Monday, March 29, 2010

Ready for the Food Revolution?

Forget the “War on Obesity.” There’s already a “War on Healthy Eating.” As a soldier for truth and tofu, I know of what I speak: I take the shots every day for the good and good-for-me food I eat (and enjoy).

And now, as a Mom, I take the shots for the nutritious, but apparently not “normal,” food I feed my daughter, like quinoa porridge. Processed chicken fingers are fine (says society), but an ancient grain that’s high in calcium and protein is highly suspect. Where are our priorities?

I do my homework. I read labels. I ask questions. I won’t settle. And, because of that, people around me think it’s okay to belittle me for feeding my daughter what is, essentially, real food. I honestly get asked questions like, “But you let her eat sugar, right?” And my daughter is not even one year old, yet.

Of course I don’t let her eat sugar! I am her parent, and I’m setting her up for a (long) lifetime of good health and good eating habits. It’s not always easy, but it’s always right.

I’ve been a vegetarian for 20 years, and a vegan for the last few, and I also eat a mostly organic, raw diet. Frankly, I’m tired of the abuse. As those around me get more and more obese and unhealthy, their attacks on my lifestyle now feel like desperate attempts to distract from the real issue: Eating unhealthy food is (get ready for it) unhealthy.

There are no two ways around it.

So, what is it about food? Why is it as bloody a battlefield as politics and religion? When I became a vegetarian, many of my relatives were upset. Upset? That I choose not to eat meat? That I care about other living things? That I want only what’s best to go into my body? What does that have to do with you?

I’ve come to understand that people are intimidated by change, never more so than when faced by change at the dinner table. Read Dr. Kessler's The End of Overeating, and you’ll see that it’s more than just all in our heads—it’s all in our society (and product marketing), too. But it is possible to buck the (sick) system, and make better choices . . . and to enjoy those choices, too.

Jamie Oliver’s Food Revolution is a brilliant television show about just that. This show is on ABC Fridays at 9:00pm. This new series is “about how families eat, what kids get at school and why the diet of processed food and snacks is causing so many health and obesity problems.”

Sure, Jamie Oliver’s Food Revolution a reality show (of which I’m not a big fan) but I’m so in love with the concept of revolutionizing the way Americans eat, that I’m willing to overlook a little creative editing and product placements.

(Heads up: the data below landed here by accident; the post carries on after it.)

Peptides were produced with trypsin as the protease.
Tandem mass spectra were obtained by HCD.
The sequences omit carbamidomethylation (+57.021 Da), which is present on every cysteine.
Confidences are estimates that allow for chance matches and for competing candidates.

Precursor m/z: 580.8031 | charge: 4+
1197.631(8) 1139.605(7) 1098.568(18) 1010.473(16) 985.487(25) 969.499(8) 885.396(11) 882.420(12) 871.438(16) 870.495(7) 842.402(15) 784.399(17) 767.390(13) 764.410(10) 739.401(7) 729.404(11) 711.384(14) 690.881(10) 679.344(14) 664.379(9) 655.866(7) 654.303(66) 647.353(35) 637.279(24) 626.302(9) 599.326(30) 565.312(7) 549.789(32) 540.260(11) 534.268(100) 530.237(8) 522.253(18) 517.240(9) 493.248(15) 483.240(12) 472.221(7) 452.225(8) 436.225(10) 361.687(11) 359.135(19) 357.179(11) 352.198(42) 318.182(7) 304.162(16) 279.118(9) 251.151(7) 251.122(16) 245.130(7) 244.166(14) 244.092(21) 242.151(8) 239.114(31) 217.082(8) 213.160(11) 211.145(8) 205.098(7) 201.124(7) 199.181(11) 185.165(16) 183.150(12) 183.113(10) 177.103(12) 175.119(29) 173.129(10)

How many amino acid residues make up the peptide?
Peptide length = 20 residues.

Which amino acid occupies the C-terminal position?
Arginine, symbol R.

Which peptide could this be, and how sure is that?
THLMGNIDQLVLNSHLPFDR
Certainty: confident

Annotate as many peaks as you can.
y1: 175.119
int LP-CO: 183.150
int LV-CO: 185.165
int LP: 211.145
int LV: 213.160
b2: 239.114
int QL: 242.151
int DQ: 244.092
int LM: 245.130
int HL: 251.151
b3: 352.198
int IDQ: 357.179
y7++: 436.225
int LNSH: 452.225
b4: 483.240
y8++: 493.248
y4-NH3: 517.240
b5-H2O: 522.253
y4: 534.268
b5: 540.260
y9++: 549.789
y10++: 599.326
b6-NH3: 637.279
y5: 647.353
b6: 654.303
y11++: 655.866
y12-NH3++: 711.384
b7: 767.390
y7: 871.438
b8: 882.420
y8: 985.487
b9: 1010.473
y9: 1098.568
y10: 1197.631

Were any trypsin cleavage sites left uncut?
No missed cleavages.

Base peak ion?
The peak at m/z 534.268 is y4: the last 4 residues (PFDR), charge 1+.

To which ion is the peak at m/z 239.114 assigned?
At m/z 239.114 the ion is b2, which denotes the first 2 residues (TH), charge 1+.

British chef Jamie Oliver is known around the world for his back-to-basics approach to truly yummy cuisine; if you’ve ever seen his cooking show, you’ll know he tends to cook with ingredients he plucked himself from his garden. I like that.

I watched the premier of Jamie Oliver’s Food Revolution and am rooting for Jamie and his quest. I’m also in a state of panic over the highly processed crap that serves as “food” in many American schools. As far as nutrition goes, our school system currently earns an F. Here’s hoping that, once the Food Revolution erupts, we’ll be on our way to that A. And while that might never include quinoa porridge, I am hoping it means a lot fewer chicken fingers.

Go Jamie—If your revolution needs a cheerleader, I'm here!

P.S. If you support Jamie's mission, sign this petition that Jamie hopes to take to the White House after the TV series airs, to show The President and First Lady how many people across the country really care about this and ask for their support.

Tuesday, March 16, 2010

Is your mind like concrete?

While enjoying a walk this beautiful, blue-skied morning, I passed a business with a sign out front that said this: Some minds are like concrete: all mixed up and permanently set.

The idea accurately describes so many people . . . many in politics.

If you’re reading this blog, I have a feeling your mind isn’t anything like concrete. I certainly hope my mind isn’t! I follow an organic, vegan, mostly-raw-food diet; I exercise 6 days a week; and I'm totally green, which easily puts me in the "alternative lifestyle" category. In addition, I’m always open to new ideas and actually think it’s okay to be proven wrong from time to time (whenever that happens, it reminds me that my mind isn’t concrete).

Earlier today, before my walk, I stumbled on someone else’s blog . . . someone else who just happens to share my same name. It seemed like fate that I found it as Kristyn is currently embracing “the importance of organic food, exercise and spiritual well being.” Unfortunately, Kristyn’s enlightenment comes as a result of her husband's recent cancer diagnosis.